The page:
Our firm has made no bones about the fact that we have never felt that our clients’ interests were best served by the “big boys.” We have always favored the local or regional “boutique” firms that are better geared to personal service. Admittedly, this approach cannot practically apply to the megacorporation doing international business, but even so, we have always recommended that our larger clients scrutinize the compensation agreements of their brokers and stay closely involved in the negotiations with insurers. Further, we have always been proponents of fixed-fee arrangements with agents and brokers, although it would not have helped much in this instance, since the brokers evidently accepted incentive commissions in addition to their fixed fees. While we have long suspected that the latter practice was prevalent, we were never able to achieve effective discovery on the issue. Now AG Spitzer has done it for us.
There is much discussion, as you can imagine, as to “where do we go from here.” Marsh has announced a total repudiation of incentive-based commissions. We’ll have to see about that, but if it is real, it could signal a significant change in the way commercial insurance is purchased and placed. Full disclosure by brokers of their total compensation package will almost certainly be mandated from this day forward. This means that insureds will be able to make objective decisions about the services they want from their brokers and the price they are willing to pay.
The criminalization of big-broker leverage should also signal a new era for the smaller professional agents and brokers. Since it is obvious that a number of persons are going to spend some time enjoying the hospitality of a New York penitentiary, or perhaps a federal facility, I think that companies would begin to make an extra effort to eliminate bid rigging and other unfair practices that have given the megabrokers a significant advantage over the smaller firms.
But as if one “I told you so” were not enough, here comes another one. I have been telling those of you who would listen that the excesses of the big insurers and the big brokers would eventually precipitate federal regulation of insurance. Guess what? It is a virtual certainty that a Congressional investigation will arise out of this debacle, and there is going to be a lot of pressure to repudiate McCarran-Ferguson. The states will resist like wounded animals, of course, because of the lucrative premium tax income they receive from insurance companies. Nevertheless, this is just one more camel’s nose under the tent.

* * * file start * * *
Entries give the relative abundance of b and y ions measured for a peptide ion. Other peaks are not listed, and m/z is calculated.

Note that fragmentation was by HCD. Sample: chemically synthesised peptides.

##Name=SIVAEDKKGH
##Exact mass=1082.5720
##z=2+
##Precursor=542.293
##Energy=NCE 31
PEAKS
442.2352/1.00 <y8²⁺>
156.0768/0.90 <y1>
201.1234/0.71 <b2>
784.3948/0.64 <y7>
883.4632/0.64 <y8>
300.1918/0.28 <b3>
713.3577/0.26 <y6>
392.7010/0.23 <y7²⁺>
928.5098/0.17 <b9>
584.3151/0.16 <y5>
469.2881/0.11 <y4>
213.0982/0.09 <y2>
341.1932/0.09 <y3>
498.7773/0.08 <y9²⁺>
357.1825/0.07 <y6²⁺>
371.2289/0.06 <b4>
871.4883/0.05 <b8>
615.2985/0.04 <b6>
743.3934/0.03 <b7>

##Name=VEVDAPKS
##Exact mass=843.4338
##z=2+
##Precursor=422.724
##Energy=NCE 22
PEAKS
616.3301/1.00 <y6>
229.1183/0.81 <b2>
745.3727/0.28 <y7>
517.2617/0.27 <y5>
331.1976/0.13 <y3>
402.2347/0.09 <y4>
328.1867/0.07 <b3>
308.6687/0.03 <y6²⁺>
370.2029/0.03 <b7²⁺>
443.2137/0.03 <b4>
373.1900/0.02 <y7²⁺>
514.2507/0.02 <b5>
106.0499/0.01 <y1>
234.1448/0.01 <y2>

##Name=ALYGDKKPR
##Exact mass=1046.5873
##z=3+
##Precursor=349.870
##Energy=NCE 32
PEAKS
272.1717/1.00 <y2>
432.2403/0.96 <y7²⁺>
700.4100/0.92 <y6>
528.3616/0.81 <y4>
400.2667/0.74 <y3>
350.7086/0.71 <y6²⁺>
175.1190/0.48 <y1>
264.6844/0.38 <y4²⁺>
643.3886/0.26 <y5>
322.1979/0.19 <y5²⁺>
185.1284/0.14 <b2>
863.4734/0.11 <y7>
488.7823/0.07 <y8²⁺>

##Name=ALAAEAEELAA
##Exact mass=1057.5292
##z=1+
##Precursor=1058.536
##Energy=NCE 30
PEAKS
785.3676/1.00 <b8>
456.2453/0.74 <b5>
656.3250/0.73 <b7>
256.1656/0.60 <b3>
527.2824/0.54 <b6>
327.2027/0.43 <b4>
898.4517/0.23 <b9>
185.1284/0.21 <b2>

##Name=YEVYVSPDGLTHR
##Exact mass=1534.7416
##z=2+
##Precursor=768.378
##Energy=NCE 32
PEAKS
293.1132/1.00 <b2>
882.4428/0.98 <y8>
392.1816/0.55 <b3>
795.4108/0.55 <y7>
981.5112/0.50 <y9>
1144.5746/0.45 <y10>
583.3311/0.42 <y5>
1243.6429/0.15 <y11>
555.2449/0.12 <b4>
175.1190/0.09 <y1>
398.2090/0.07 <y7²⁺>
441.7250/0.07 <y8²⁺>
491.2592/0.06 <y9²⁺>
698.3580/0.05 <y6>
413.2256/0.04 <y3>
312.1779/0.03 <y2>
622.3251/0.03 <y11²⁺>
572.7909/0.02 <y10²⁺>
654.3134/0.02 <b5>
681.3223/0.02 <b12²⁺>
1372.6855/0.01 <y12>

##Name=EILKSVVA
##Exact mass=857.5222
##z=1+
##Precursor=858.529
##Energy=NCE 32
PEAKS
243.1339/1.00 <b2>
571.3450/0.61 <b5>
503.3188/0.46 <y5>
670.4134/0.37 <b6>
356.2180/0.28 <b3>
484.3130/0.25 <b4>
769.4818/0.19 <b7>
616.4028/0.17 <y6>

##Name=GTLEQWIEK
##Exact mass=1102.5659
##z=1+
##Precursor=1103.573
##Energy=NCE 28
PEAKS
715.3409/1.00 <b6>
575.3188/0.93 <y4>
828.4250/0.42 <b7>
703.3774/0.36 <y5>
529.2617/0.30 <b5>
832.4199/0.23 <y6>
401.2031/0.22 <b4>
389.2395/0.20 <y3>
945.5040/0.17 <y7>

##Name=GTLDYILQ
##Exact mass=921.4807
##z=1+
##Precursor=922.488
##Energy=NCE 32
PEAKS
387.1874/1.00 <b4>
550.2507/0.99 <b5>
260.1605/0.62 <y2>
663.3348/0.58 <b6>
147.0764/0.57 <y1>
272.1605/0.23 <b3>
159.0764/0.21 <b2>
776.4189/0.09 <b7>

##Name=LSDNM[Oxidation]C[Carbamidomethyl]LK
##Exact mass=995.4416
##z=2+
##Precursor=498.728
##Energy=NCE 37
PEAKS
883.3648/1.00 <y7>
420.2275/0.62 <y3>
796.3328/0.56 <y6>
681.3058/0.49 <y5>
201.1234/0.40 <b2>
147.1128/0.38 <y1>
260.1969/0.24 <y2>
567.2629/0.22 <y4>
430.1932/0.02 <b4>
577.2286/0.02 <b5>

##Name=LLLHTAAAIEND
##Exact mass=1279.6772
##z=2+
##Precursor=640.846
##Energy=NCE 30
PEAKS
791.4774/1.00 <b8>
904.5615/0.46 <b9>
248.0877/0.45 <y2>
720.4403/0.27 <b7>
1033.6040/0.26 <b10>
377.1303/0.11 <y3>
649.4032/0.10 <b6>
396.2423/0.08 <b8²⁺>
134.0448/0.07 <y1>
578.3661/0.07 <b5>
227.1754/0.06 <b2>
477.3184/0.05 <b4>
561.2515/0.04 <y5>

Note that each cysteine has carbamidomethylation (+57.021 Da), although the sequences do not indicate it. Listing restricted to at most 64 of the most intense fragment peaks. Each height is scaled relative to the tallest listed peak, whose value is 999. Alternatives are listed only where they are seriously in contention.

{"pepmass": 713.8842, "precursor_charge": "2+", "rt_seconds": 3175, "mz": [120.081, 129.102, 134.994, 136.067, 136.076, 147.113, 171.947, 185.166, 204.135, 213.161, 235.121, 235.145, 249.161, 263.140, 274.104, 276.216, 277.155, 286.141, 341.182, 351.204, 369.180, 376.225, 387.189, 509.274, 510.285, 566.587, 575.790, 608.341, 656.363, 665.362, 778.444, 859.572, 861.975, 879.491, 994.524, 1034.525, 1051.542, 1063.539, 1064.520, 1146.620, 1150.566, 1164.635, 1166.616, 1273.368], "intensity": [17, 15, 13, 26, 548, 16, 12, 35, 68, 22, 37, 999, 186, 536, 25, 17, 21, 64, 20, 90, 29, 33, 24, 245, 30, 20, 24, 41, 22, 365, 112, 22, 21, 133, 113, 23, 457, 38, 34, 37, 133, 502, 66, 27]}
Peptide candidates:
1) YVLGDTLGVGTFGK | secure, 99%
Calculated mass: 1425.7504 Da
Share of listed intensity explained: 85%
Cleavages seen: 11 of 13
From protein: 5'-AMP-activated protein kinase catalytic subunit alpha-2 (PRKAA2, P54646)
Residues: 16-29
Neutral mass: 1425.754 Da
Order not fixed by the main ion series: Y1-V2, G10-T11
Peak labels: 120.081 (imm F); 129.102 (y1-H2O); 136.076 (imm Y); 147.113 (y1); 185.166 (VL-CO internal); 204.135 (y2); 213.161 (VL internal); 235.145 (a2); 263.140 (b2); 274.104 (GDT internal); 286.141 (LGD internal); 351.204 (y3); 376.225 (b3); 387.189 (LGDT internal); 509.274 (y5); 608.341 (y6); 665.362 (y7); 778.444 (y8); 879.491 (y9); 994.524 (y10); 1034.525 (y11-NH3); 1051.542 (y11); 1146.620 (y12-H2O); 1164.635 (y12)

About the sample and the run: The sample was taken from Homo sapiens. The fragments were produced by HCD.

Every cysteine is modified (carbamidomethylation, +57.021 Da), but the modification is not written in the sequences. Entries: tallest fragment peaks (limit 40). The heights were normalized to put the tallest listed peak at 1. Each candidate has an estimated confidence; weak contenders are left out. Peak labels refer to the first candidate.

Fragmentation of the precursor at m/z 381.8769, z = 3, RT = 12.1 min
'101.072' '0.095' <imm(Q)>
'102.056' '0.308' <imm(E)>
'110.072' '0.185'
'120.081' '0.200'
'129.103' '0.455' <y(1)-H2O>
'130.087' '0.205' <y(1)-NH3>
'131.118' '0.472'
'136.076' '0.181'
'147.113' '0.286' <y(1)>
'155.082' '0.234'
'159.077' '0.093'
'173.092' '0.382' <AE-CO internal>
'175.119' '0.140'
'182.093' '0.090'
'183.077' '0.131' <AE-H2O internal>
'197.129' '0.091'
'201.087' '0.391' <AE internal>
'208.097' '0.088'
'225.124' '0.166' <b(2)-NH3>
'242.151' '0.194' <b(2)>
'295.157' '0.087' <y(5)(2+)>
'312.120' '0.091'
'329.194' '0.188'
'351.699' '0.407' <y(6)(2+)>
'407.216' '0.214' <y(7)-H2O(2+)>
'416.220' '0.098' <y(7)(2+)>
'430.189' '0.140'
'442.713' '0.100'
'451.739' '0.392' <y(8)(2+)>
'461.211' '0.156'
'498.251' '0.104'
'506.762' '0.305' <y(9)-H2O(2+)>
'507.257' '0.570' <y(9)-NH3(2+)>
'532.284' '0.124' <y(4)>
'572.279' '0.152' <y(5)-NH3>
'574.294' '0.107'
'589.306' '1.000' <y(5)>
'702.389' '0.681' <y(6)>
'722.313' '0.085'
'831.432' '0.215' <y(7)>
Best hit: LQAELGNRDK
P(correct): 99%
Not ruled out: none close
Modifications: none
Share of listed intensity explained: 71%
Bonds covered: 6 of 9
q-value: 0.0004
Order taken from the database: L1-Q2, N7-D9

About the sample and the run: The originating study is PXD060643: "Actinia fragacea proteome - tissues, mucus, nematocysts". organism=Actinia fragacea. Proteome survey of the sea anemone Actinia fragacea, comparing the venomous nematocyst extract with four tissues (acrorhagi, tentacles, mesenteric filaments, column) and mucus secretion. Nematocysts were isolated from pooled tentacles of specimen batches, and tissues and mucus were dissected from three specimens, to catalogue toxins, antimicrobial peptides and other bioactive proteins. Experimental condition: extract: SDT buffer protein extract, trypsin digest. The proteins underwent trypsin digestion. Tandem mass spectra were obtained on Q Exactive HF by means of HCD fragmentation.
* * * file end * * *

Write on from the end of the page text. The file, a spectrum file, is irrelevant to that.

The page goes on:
Is there a word to the wise here? But of course have I ever failed you? I warn you in advance that my current advice does not differ a great deal from what I’ve been telling you all these years. First, you need to be involved in your insurance placements … insist on confirmation of competition and, if need be, discourse between your company and your underwriters. Second, require that all coverage be quoted net of commissions and negotiate fixed fees with your agents and brokers. This is difficult in a few states but not impossible. If you have any suspicions at all, I would not be beyond requiring sworn affidavits from the underwriters to the effect that all commissions and other compensation arrangements between them and the broker have been fully disclosed. Finally, when choosing a broker, forget about size and concentrate on quality and service. You may find that the folks down the street are just as good and a whole lot cheaper than the big honkers in New York City.
And, don’t forget, I did tell you so!